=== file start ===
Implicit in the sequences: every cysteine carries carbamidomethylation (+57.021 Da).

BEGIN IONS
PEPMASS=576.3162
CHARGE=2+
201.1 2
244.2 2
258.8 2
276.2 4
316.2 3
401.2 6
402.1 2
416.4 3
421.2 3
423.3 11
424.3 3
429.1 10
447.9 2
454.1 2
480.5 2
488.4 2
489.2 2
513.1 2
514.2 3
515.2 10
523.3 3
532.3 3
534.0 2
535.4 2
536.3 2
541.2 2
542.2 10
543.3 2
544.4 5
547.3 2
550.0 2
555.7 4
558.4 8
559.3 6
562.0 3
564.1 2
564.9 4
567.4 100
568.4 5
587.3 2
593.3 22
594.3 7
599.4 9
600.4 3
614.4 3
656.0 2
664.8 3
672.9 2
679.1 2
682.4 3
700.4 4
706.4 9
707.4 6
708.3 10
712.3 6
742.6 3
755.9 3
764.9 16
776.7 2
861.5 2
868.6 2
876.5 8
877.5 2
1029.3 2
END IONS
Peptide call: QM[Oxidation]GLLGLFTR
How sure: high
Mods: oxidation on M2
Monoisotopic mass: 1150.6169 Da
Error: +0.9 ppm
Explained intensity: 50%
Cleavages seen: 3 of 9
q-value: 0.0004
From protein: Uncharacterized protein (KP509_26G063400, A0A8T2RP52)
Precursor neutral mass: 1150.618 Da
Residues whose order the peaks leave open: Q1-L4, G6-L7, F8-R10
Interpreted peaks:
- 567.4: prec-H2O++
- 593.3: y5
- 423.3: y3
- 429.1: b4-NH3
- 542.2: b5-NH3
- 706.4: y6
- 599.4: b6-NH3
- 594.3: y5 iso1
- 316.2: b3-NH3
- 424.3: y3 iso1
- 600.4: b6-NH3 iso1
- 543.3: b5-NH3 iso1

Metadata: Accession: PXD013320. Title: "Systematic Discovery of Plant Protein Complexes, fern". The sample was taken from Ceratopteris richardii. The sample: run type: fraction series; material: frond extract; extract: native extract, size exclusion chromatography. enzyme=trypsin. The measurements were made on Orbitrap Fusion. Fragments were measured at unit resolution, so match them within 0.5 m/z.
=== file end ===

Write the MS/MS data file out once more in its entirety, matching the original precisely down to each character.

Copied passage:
Implicit in the sequences: every cysteine carries carbamidomethylation (+57.021 Da).

BEGIN IONS
PEPMASS=576.3162
CHARGE=2+
201.1 2
244.2 2
258.8 2
276.2 4
316.2 3
401.2 6
402.1 2
416.4 3
421.2 3
423.3 11
424.3 3
429.1 10
447.9 2
454.1 2
480.5 2
488.4 2
489.2 2
513.1 2
514.2 3
515.2 10
523.3 3
532.3 3
534.0 2
535.4 2
536.3 2
541.2 2
542.2 10
543.3 2
544.4 5
547.3 2
550.0 2
555.7 4
558.4 8
559.3 6
562.0 3
564.1 2
564.9 4
567.4 100
568.4 5
587.3 2
593.3 22
594.3 7
599.4 9
600.4 3
614.4 3
656.0 2
664.8 3
672.9 2
679.1 2
682.4 3
700.4 4
706.4 9
707.4 6
708.3 10
712.3 6
742.6 3
755.9 3
764.9 16
776.7 2
861.5 2
868.6 2
876.5 8
877.5 2
1029.3 2
END IONS
Peptide call: QM[Oxidation]GLLGLFTR
How sure: high
Mods: oxidation on M2
Monoisotopic mass: 1150.6169 Da
Error: +0.9 ppm
Explained intensity: 50%
Cleavages seen: 3 of 9
q-value: 0.0004
From protein: Uncharacterized protein (KP509_26G063400, A0A8T2RP52)
Precursor neutral mass: 1150.618 Da
Residues whose order the peaks leave open: Q1-L4, G6-L7, F8-R10
Interpreted peaks:
- 567.4: prec-H2O++
- 593.3: y5
- 423.3: y3
- 429.1: b4-NH3
- 542.2: b5-NH3
- 706.4: y6
- 599.4: b6-NH3
- 594.3: y5 iso1
- 316.2: b3-NH3
- 424.3: y3 iso1
- 600.4: b6-NH3 iso1
- 543.3: b5-NH3 iso1

Metadata: Accession: PXD013320. Title: "Systematic Discovery of Plant Protein Complexes, fern". The sample was taken from Ceratopteris richardii. The sample: run type: fraction series; material: frond extract; extract: native extract, size exclusion chromatography. enzyme=trypsin. The measurements were made on Orbitrap Fusion. Fragments were measured at unit resolution, so match them within 0.5 m/z.